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Tennessee Joins E-Book Price Fixing Suit

Tennessee has joined with 14 other states and the U.S. Justice Department to file suit against three of the nation’s largest book publishers and Apple Inc., alleging price fixing of e-books in a $100 million conspiracy. The suit was filed yesterday in Austin, Texas. Read the AG's release or more about the case in the Tennessean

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Trial Set for Man Alleged to Have Forged Judge's Signature

A Chattanooga man serving time in state prison was arraigned Tuesday on charges that, in an attempt to get out early, he forged the signature of the federal judge who sentenced him in a separate embezzlement scheme. The document could have removed a federal hold, allowing possible release from state custody, where he's serving time on separate charges before beginning his five-year federal sentence. Trial is scheduled for June 18. If convicted, Shaun Steven Kidd could face up to 20 years on a tampering with evidence charge. The Times Free Press has more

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Jackson Federal Buildings Not Closing

After reports surfaced that the federal government is considering closing court facilities in four Tennessee cities, lawyers in Jackson became concerned about the future of two federal buildings and their occupants. To set the record straight, the Administrative Office of the U.S. Courts has confirmed that it is not considering closing the Ed Jones Federal Building or the U.S District Courthouse. What is under consideration is closure of a historic courtroom on the second floor of the Ed Jones building as well as the attached chambers, a jury room, probation office and pre-trial services. If closed, 15 people would be affected but none would lose their jobs. Other offices within the building, including the Bureau of Alcohol, Tobacco, Firearms and Explosives, Drug Enforcement Administration, IRS and U.S. Attorney's Office, would remain intact. The Jackson Sun has the story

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AG Holder Promises More Resources to Middle Tennessee Office

U.S. Attorney General Eric Holder said today in Nashville that the traditionally understaffed U.S. Attorney’s Office for the Middle District of Tennessee will be getting new resources to fight crime in the region. Holder, along with U.S. Attorney Jerry Martin, met with Nashville reporters to discuss health care fraud initiatives nationally and locally when he made the commitment. “This district is one of 25 that we have determined to be ‘distressed,’” said Holder, promising that Martin and his district would receive additional personnel to remedy the situation. NashvillePost.com has the story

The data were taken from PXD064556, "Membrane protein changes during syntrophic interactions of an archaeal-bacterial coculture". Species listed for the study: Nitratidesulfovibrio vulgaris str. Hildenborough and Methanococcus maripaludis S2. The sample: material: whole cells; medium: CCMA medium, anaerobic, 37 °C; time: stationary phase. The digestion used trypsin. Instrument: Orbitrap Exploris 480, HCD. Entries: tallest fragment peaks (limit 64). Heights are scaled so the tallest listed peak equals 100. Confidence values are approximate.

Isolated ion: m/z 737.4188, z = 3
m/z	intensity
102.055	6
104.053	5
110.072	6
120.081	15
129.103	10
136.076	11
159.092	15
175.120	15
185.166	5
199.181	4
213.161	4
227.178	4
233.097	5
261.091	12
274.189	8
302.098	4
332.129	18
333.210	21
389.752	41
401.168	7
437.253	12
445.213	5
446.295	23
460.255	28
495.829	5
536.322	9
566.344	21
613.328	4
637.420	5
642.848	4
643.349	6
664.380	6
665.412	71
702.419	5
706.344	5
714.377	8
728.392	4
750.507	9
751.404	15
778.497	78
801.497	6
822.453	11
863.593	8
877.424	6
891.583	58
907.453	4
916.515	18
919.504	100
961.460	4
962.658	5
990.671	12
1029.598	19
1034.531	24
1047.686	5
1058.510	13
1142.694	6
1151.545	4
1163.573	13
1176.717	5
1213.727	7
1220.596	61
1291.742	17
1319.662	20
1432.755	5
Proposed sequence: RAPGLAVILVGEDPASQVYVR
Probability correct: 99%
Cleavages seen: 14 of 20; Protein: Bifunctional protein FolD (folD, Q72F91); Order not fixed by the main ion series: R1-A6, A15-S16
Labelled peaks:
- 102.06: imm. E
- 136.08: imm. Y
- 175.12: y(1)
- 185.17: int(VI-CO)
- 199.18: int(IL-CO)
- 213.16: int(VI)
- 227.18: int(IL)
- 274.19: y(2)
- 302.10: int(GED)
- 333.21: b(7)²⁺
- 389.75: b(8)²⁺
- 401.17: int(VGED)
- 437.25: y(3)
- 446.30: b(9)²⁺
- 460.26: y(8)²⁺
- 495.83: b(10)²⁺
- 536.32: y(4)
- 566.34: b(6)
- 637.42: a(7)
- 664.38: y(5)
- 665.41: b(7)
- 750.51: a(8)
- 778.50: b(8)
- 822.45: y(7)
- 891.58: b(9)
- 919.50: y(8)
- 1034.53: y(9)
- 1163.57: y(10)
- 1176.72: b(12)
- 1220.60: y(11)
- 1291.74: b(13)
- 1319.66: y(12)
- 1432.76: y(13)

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Roberts Court More Unusual Than You Might Think

The Roberts Court is unusual in many ways, this Washington Post columnist writes, including that it is the first Supreme Court with three women and the only one with no Protestant. Four of the five boroughs of New York City are represented, while no state between the East Coast and California can claim a single native son or daughter. And when law professor Benjamin H. Barton loaded into a computer a pile of information about the life experiences of every justice from John Jay to Elena Kagan, the most surprising thing he found about the current court “was the breadth of how unusual they are.” 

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Visiting Judges Assigned to Help Memphis's Congested Courts

Under a special Visiting Judges Program, three federal judges from Michigan have agreed to help ease the backlog in Memphis. So far 30 local criminal and civil cases have been reassigned to the three judges -- Robert Cleland, Stephen Murphy and Arthur Tarnow -- who may be able to handle some of the work by teleconference, but who otherwise will be scheduling court time in Memphis. The goal is to get Memphis out from under the official federal designation of being "a congested court," where the judges dispose of many more cases per year than the national average, but where it also takes much longer to dispose of those cases. Learn more from the Commercial Appeal.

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Study: Federal Sentences Vary Widely

A new study by the Associated Press shows that federal judges are handing out widely disparate sentences for similar crimes, 30 years after Congress tried to create more uniform outcomes with the Sentencing Reform Act. The law set up a commission that wrote guidelines for judges to follow as they punished convicts, with similar sentences for offenders with comparable criminal histories convicted of the same crimes. But the law's requirement that judges stick to these sentencing guidelines was struck down by the Supreme Court in 2005. TriCities.com has the AP story.